Antigone

By Sophocles; Reginald Gibbons et al. | Go to book overview

APPENDIX 1.
THE DATE OF ANTIGONE

The only external evidence for the dating of Antigone is a statement in the ancient Argument attributed to the Hellenistic scholar Aristophanes of Byzantium and prefixed to the play in the manuscripts. Thanks to the success of Antigone, the Argument reports, Sophokles was elected one of the ten generals to serve in the Athenian war against the revolt of the island of Samos, an important member of the Athenian naval empire. The Samian revolt took place in 441–439 BCE, and the connection of the play with it, even allowing for exaggeration, would suggest a date in 442 or 441. As the elections took place in late spring, Antigone would have been first performed at the great festival of Dionysos in March 442 or 441. The connection between the generalship and the play, however, may be the invention of the often unreliable biographical tradition and may mean only that the play was performed sometime around 440, plus or minus a few years. Some scholars, therefore, for various reasons, have preferred a slightly later date. There is no absolute certainty, but a date in this period would suit the play's style and dramaturgy, and it is widely accepted. In any case, the play seems to belong to Sophokles' full maturity. Born in 496/97, he would have written it in his mid-fifties, after he had been presenting plays at the dramatic festivals for some thirty years, since his first victory in the dramatic competitions in 468. The play would be about a decade earlier than the Oidipous Turannos (429–425), with which it shares certain features (e.g., an angry encounter between a king and a prophet and the silent exit of a queen to commit suicide).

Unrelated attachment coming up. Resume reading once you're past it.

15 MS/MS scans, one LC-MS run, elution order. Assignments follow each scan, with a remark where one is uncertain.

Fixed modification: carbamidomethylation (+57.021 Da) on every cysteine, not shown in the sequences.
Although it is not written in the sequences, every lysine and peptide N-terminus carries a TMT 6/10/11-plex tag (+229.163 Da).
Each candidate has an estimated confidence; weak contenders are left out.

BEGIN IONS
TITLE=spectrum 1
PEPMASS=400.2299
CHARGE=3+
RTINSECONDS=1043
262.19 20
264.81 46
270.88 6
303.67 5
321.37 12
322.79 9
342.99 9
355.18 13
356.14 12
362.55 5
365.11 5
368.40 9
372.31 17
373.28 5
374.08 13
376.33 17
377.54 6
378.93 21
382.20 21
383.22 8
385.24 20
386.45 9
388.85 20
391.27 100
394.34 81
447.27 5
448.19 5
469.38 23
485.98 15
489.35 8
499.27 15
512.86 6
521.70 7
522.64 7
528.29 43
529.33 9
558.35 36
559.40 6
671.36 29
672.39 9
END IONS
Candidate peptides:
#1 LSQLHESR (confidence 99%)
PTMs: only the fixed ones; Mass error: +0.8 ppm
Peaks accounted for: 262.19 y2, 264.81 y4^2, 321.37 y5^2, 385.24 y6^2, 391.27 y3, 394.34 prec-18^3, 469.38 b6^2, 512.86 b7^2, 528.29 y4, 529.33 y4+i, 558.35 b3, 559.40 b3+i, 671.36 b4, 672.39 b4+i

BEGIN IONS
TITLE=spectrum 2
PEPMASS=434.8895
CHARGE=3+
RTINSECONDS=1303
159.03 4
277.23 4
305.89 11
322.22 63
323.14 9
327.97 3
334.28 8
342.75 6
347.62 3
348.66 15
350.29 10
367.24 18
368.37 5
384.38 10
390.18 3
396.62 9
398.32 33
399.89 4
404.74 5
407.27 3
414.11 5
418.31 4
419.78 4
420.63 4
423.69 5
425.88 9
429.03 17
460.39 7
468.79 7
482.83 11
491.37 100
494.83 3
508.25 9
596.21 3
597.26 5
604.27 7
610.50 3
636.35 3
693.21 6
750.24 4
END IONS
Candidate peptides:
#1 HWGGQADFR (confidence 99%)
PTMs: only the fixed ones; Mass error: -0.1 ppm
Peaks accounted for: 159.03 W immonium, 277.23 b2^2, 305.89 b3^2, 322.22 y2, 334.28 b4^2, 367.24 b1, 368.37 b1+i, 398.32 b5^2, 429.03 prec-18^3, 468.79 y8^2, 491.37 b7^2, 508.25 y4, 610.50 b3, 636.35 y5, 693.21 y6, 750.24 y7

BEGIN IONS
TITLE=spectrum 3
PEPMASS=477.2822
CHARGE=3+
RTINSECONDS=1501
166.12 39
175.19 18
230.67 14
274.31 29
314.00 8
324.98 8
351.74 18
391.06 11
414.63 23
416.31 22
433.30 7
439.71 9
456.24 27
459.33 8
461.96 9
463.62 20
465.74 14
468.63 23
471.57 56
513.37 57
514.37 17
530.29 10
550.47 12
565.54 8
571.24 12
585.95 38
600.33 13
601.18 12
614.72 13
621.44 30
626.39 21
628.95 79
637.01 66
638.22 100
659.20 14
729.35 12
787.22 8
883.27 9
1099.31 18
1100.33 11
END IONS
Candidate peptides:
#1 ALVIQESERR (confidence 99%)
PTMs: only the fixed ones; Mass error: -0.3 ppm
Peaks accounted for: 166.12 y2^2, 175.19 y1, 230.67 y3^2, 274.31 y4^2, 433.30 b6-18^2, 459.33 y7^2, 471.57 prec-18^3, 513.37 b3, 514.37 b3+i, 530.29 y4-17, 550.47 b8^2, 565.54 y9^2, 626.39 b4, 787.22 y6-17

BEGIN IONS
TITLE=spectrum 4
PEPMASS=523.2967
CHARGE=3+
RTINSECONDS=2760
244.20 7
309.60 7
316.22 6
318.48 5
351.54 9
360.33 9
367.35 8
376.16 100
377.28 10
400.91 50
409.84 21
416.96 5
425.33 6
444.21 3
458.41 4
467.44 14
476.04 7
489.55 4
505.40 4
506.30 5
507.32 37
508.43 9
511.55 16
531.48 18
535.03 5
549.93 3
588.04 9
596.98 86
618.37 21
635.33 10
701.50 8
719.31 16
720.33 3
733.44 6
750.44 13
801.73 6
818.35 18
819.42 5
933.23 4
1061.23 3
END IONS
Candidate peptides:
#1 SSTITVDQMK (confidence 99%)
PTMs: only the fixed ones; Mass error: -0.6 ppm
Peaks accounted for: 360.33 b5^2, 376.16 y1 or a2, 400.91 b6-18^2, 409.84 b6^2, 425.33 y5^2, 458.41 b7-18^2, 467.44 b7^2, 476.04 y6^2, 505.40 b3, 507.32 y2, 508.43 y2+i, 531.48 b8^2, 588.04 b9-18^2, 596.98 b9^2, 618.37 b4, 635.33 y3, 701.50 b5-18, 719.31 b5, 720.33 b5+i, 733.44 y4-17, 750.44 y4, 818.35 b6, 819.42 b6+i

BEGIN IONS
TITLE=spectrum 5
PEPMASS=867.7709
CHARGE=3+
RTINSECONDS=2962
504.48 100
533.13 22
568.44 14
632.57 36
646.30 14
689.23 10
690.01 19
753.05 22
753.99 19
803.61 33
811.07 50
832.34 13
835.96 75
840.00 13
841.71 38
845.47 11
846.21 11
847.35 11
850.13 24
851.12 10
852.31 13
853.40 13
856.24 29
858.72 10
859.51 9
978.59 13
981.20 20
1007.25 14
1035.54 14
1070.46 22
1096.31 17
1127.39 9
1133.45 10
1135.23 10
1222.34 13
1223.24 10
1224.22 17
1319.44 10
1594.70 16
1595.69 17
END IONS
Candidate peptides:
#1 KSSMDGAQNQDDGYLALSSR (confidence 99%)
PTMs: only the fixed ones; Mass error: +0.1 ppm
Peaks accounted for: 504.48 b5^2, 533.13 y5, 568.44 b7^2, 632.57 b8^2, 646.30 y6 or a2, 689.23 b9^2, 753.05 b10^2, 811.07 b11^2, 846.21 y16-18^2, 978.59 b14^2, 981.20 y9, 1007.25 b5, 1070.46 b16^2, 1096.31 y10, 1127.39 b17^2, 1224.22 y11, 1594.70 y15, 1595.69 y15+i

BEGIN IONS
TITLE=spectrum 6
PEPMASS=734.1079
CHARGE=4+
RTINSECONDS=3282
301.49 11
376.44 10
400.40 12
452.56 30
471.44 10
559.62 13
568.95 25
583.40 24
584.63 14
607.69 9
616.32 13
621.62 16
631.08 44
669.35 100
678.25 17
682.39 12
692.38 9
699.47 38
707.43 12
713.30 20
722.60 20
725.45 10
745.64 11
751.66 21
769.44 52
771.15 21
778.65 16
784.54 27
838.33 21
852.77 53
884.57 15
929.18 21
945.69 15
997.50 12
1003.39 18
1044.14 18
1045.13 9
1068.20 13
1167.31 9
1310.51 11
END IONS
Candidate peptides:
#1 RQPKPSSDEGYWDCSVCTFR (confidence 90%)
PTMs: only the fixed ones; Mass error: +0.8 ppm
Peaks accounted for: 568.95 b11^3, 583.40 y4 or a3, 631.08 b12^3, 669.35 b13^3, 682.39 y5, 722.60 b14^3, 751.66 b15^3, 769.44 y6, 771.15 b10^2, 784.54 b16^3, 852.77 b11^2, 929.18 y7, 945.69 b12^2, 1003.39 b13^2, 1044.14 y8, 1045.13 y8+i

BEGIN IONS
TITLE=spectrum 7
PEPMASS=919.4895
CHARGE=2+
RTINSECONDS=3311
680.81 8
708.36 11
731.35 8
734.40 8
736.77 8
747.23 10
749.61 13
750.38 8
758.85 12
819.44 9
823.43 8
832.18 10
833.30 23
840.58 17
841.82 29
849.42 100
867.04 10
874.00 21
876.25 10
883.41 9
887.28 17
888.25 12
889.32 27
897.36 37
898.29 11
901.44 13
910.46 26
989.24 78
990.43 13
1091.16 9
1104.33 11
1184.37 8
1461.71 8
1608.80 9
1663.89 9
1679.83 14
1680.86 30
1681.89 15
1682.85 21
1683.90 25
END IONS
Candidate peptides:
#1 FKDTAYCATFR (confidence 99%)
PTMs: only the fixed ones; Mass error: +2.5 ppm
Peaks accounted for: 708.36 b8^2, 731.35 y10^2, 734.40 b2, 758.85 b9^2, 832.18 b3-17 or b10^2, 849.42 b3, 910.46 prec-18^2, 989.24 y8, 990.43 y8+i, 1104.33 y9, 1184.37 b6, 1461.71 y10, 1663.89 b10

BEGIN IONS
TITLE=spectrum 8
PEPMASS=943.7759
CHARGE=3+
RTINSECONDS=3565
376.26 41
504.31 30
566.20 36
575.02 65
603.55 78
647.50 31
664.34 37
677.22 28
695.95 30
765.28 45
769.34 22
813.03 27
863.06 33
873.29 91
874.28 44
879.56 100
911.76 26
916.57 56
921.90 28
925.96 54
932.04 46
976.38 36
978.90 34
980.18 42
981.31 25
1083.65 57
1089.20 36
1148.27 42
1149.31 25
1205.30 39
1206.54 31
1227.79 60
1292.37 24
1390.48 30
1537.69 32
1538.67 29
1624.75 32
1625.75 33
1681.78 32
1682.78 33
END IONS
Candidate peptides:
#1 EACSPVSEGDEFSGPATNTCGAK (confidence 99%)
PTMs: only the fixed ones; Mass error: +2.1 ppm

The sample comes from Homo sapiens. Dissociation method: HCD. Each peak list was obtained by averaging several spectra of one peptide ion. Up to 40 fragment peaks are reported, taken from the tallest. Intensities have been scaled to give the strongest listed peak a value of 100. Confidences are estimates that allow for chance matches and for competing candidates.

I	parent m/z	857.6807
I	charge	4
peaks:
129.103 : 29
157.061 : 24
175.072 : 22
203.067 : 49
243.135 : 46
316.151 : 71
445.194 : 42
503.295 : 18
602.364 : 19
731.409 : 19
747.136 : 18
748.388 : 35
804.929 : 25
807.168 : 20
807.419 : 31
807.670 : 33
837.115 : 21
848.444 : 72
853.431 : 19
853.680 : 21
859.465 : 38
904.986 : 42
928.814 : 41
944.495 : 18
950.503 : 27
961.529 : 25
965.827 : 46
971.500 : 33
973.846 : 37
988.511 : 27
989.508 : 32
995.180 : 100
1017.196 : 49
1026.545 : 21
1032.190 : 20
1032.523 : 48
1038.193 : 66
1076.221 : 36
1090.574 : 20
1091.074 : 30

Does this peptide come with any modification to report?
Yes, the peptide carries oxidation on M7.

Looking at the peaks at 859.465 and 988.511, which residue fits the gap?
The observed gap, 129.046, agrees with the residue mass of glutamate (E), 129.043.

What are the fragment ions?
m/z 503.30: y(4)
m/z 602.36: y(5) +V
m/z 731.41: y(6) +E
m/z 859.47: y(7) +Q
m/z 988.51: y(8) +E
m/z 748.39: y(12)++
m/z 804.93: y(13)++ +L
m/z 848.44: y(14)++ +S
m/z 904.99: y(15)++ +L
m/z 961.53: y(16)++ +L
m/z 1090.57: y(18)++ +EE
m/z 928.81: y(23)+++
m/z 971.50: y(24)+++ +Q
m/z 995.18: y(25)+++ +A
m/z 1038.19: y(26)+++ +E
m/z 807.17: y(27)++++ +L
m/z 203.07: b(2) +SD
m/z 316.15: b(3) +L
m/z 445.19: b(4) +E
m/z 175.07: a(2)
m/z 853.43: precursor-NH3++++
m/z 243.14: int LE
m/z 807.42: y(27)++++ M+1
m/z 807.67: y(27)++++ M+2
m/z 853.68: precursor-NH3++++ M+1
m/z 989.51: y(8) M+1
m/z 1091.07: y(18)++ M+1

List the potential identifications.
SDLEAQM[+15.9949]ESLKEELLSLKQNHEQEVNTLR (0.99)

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Antigone
Table of contents

Table of contents

  • Title Page *
  • Editors' Foreword v
  • Preface viii
  • Contents ix
  • Antigone *
  • Introduction 3
  • On the Translation 37
  • Antigone 51
  • Characters 52
  • Notes on the Text 117
  • Appendix 1 - The Date of Antigone 183
  • Appendix 2 - The Myth of Antigone, to the End of the Fifth Century Bce 184
  • Appendix 3 - The Transmission of the Text 187
  • Glossary 189
  • Suggestions for Further Reading 197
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